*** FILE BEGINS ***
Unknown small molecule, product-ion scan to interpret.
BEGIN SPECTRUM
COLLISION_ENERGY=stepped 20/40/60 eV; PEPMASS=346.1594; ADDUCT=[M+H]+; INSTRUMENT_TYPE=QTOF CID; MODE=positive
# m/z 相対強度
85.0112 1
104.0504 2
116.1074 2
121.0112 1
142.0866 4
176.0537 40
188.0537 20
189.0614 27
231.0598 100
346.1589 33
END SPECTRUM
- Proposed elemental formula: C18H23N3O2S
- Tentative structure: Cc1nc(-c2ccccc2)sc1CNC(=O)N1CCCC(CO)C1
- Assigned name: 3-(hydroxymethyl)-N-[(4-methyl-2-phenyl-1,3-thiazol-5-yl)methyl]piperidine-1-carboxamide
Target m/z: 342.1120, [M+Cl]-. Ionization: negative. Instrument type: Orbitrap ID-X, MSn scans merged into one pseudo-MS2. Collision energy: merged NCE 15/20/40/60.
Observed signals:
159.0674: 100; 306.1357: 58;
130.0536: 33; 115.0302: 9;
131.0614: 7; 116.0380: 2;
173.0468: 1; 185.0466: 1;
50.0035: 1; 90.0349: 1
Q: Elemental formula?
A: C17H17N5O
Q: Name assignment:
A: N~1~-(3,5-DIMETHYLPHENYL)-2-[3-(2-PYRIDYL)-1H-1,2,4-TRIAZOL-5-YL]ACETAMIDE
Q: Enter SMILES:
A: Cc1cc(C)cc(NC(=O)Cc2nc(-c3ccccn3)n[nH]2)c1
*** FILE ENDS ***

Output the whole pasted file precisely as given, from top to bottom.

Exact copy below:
Unknown small molecule, product-ion scan to interpret.
BEGIN SPECTRUM
COLLISION_ENERGY=stepped 20/40/60 eV; PEPMASS=346.1594; ADDUCT=[M+H]+; INSTRUMENT_TYPE=QTOF CID; MODE=positive
# m/z 相対強度
85.0112 1
104.0504 2
116.1074 2
121.0112 1
142.0866 4
176.0537 40
188.0537 20
189.0614 27
231.0598 100
346.1589 33
END SPECTRUM
- Proposed elemental formula: C18H23N3O2S
- Tentative structure: Cc1nc(-c2ccccc2)sc1CNC(=O)N1CCCC(CO)C1
- Assigned name: 3-(hydroxymethyl)-N-[(4-methyl-2-phenyl-1,3-thiazol-5-yl)methyl]piperidine-1-carboxamide
Target m/z: 342.1120, [M+Cl]-. Ionization: negative. Instrument type: Orbitrap ID-X, MSn scans merged into one pseudo-MS2. Collision energy: merged NCE 15/20/40/60.
Observed signals:
159.0674: 100; 306.1357: 58;
130.0536: 33; 115.0302: 9;
131.0614: 7; 116.0380: 2;
173.0468: 1; 185.0466: 1;
50.0035: 1; 90.0349: 1
Q: Elemental formula?
A: C17H17N5O
Q: Name assignment:
A: N~1~-(3,5-DIMETHYLPHENYL)-2-[3-(2-PYRIDYL)-1H-1,2,4-TRIAZOL-5-YL]ACETAMIDE
Q: Enter SMILES:
A: Cc1cc(C)cc(NC(=O)Cc2nc(-c3ccccn3)n[nH]2)c1